• x (Number) - The x-scale as a percentage of the original size, e.g. 1.0
      • y (Number) - The y-scale as a percentage of the original size, e.g. 1.0
      • z (Number) - The z-scale as a percentage of the original size, e.g. 1.0
    • shown (Boolean) - Whether the element is shown (visible) or not (invisible)
    • size (Object) - The computed pixel dimensions of the element (note: does not account for its own transform)
      • x (Number)
      • y (Number)
    • sizeAbsolute (Object) - For any dimension sized absolutely, fields of this object determine the size
      • x (Number) - Pixel size of the x-domension
      • y (Number) - Pixel size of the y-domension
      • z (Number) - Pixel size of the z-domension
    • sizeProportional (Object) - For any dimension sized proportionally, fields of this object determine the size
      • x (Number) - % of the parent's x-dimension, e.g. 0.55
      • y (Number) - % of the parent's y-dimension, e.g. 0.55
      • z (Number) - % of the parent's z-dimension, e.g. 0.55
    • translation (Object) - Specification of the element's translation, i.e. position offset from origin point
      • x (Number) - Pixel offset of the x-dimension
      • y (Number) - Pixel offset of the y-dimension
      • z (Number) - Pixel offset of the z-dimension
  • $tree (Object) - Collection of data about the component's render tree
    • parent (Object) - The parent element of the targeted element. See the $element schema.
    • children (Array) - Array of the targeted element's child elements (if any). See the $element schema.
    • component (Object) - The element representing the top element of the component's render tree. See the $element schema.
    • root (Object) - The element representing the root element of the Haiku Core's top-level context. Usually the same as "component". See the $element schema.
    • element (Object) - The currently targeted element. See the $element schema.
  • $user (Object) - Collection of data about the user's current interaction state
    • mouse (Object) - Data about the current mouse state
      • x (Number) - The x-position in pixels of the mouse, with respect to the Haiku Core context
      • y (Number) - The y-position in pixels of the mouse, with respect to the Haiku Core context
      • down (Boolean) - Whether any of the mouse buttons are down
      • buttons (Array) - Array of currently pressed mouse buttons (e.g. [1,0,0] if only the primary button is down)
    • keys (Object) - Dictionary mapping key codes to each key's currently active presses (e.g. {"72": 1, "65": 0} means h is pressed but a is not)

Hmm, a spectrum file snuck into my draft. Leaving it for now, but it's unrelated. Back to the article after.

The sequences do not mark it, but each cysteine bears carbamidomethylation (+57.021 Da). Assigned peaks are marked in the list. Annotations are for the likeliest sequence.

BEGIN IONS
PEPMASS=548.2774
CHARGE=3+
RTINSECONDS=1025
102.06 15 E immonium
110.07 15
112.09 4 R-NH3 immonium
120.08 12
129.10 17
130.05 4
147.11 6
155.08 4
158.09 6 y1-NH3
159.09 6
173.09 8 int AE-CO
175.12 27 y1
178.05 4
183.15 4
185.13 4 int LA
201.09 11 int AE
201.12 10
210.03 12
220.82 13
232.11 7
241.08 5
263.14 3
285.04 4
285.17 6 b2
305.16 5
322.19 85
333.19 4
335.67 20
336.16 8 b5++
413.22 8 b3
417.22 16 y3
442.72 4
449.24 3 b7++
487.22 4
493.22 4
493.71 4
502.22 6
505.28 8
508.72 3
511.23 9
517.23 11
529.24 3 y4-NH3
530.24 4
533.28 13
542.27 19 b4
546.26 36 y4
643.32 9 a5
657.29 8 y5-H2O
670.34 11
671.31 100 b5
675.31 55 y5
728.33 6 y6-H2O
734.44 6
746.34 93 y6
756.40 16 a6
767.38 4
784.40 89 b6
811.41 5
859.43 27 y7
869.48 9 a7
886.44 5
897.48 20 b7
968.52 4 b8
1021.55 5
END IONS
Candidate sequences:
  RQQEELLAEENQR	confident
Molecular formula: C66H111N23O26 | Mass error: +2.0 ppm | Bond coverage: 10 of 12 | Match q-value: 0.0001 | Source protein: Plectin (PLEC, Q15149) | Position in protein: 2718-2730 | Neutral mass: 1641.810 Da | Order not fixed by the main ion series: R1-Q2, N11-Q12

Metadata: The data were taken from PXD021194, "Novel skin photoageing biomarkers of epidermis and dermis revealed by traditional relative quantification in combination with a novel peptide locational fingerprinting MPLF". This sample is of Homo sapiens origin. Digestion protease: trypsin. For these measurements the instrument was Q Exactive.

• touches (Array) - List of currently active touchscreen touches
      • [array element]
        • x (Number) - The x-position in pixels of the touch, with respect to the Haiku Core context
        • y (Number) - The y-position in pixels of the touch, with respect to the Haiku Core context
    • mouches (Array) - For convenience, a combination of currently active touches and mouse presses (mouse only included when the mouse is down)
      • [array element]
        • x (Number) - The x-position in pixels of the touch/mouse, with respect to the Haiku Core context
        • y (Number) - The y-position in pixels of the touch/mouse, with respect to the Haiku Core context
  • $helpers (Object) - Collection of helper functions
    • now (Function) - Returns the current apparent time with respect to the core clock starting time, accounting for pauses, seeks, rewinds, etc.
    • rand (Function) - Returns a pseudo-random number in the range [0,1] generated from the seed specified in the options
    • find (Function) - Given a CSS selector, finds all HaikuElement instances matching that selector in your component tree. Useful when you want to bind an expression value to a value carried by some element in your component.

Note: The above list is incomplete and simplified. Also, we plan to provide many additional built-in summonables for convenience in the future.

The root names of these built-in summonables are prefixed with a dollar sign ($) to differentiate them from your internal states, and to make sure your Haiku's private namespace stays clean.

Next: Actions